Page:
The board is the piece that we, as disc golfers, can control. We need to be more involved with the selection of these board members and understand their views, thoughts and everything else on the game of disc golf.

This sport will continue to grow. The PDGA, which has done a lot of good for the game, will be a part of disc golf for a long time. Realizing that, there’s one way we can all make sure we’re involved with the PDGA, outside of paying our member fees.


P.J. Harmer is the lead blogger for Rattling Chains. E-mail him at: pj [at] rattlingchains.com.


0 thoughts on “Opinion: Low voter turnout for PDGA election not good for game

  1. Boycotted the PDGA this year for several reasons. I feel that the PDGA has gone downhill since it became a for profit business. When it was non profit, people held these positions because they Loved what they did. Just like everything else in this world. Money has spoiled it all. Nobody wants to answer my questions when directed to the PDGA. Non response after many attemps is not my idea of a governing body that cares about it’s members. It seems to me that there are a couple PDGA poster children who cause al kinds of trouble, and the PDGA bends only for these people. I have seen REAL promoters of this sport be sidelined and even punished for what I consider very minor infractions. Just my humble opinion. But it is Mine.


  2. I agree PJ, we all need to take a role in making this great game better. It’s people like you who are making a difference. Keep on keeping on.


  3. You are to be complimented for your enthusiasm for disc golf, P.J., but from the bleachers, I would caution you and other enthusiasts to treat disc golf much like religion — and what I mean by that is that people will go to it as they need it or want it.

    During the summer months, there are many activities as we know, and many of us who are sports-minded have a variety of activities we enjoy — forgive please — other than disc golf. I, for one, am also an avid table tennis player. When the Texas heat is in the triple digits and the mosquitoes are out carrying the deadly West Nile Virus, my twilight disc golf is taking a temporary detour.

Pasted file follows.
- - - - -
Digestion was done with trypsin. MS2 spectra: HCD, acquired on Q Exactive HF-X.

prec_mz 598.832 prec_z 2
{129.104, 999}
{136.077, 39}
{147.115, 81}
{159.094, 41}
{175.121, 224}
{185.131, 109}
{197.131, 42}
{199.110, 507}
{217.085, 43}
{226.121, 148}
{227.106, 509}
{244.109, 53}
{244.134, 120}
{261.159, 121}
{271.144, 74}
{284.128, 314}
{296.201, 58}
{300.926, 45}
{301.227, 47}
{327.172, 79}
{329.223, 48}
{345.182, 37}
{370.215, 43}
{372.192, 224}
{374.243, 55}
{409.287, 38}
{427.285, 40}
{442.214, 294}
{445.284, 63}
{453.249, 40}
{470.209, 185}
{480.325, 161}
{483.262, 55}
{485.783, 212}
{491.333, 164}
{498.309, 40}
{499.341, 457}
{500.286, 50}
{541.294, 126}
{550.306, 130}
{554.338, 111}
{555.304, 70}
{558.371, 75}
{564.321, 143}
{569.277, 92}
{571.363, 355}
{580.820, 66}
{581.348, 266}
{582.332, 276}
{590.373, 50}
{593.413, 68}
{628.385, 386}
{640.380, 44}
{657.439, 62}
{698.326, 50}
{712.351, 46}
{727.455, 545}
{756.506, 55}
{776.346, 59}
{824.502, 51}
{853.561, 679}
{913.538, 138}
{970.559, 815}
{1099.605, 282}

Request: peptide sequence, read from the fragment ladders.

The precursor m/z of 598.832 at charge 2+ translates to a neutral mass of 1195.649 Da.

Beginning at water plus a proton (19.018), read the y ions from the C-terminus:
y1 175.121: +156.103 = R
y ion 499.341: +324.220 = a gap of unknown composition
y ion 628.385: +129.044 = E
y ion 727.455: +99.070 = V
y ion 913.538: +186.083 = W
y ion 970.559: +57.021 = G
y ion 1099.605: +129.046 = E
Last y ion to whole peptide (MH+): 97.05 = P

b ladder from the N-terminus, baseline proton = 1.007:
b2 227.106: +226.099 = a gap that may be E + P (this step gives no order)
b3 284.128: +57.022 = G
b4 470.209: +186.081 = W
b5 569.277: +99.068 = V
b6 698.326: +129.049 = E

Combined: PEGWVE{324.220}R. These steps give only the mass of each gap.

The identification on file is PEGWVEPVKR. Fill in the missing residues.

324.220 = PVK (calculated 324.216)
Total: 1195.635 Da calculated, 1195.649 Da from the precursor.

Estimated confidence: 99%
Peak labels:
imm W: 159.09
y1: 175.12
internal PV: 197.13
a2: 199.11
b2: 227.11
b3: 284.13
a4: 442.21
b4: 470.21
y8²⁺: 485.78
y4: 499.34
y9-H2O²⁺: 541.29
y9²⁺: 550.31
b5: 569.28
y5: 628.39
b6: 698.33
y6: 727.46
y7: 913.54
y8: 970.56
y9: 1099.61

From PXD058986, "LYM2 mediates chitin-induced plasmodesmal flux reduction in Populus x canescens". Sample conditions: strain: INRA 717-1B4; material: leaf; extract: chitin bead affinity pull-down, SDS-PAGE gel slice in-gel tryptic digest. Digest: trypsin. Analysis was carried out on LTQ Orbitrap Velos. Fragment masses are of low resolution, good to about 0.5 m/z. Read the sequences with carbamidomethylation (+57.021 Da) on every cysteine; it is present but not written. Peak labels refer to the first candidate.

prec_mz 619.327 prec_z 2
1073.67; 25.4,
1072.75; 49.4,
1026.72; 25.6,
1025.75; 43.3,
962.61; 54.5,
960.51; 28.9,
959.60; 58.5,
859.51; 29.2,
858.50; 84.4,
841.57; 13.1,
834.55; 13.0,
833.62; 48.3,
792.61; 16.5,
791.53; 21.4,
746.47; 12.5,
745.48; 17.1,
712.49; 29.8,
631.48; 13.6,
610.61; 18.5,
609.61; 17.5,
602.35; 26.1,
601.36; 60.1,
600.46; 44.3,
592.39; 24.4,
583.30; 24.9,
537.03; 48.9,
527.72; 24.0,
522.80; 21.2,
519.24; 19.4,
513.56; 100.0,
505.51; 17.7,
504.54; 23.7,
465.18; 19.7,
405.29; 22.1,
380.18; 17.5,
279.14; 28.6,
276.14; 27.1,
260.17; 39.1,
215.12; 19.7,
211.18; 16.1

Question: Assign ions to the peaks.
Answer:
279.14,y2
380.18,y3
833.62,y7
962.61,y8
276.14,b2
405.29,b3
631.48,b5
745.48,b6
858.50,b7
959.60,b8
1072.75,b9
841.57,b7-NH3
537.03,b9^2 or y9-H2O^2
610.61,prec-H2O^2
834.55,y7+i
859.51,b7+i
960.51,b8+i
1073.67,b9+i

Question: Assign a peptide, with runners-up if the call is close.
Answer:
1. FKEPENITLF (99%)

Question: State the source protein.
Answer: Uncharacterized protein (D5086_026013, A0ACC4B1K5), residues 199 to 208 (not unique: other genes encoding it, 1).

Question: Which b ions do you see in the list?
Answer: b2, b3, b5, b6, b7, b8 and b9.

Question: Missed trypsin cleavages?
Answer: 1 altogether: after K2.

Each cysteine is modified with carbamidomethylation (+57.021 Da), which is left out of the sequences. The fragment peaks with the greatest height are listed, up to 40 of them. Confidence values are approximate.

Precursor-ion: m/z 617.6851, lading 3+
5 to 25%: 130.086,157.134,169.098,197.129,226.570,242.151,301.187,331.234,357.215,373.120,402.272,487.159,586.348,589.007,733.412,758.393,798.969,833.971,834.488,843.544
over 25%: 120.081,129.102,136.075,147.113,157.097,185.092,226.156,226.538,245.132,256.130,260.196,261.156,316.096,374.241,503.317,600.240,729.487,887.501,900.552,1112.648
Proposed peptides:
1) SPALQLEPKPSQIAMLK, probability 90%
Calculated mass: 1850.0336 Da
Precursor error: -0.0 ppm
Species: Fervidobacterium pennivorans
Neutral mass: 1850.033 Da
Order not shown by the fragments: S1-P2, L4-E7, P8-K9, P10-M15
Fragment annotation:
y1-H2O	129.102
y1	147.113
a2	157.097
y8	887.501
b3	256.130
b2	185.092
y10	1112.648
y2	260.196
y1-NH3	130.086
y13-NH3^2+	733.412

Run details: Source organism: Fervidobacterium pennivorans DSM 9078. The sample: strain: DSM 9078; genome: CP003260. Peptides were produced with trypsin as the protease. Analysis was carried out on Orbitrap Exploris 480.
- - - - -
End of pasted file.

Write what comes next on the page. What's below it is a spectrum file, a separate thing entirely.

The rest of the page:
Your column is well-intended to keep the disc golf interest alive, but as with religion, we might push someone to participate, but we can’t always get that person to share our enthusiasm. As with anything else, certain people will be drawn to it, over time, but your enthusiasm for the game is on the extrovert side and, perhaps, expecting too much from participants by trying to “rush” your enthusiasm onto them.

    Writing, as you know, takes time, and people are short on time these days, as they are in many cases, on money. Speaking as if in your shoes, I would continue to be enthusiastic for the game, but adopt a more “laid back” attitude. For most us, disc golf is not a profession, but a recreational outlet which provides physical and emotional benefits, which is why we play in the first place. The monetary benefits of participation really come after the realization of these other benefits.

    In the beginning, I invested a lot of dollars to find the right discs for me to throw, as I’m sure many players do. Well known, buying discs can create an appetite which becomes insatiable, much like an eating disorder — and it seems “the distance or accuracy is always greener” with another disc. After awhile, a person realizes they can learn to throw a multitude of discs well and that all the time they were concerned about a disc, they should have been more interested about perfecting technique.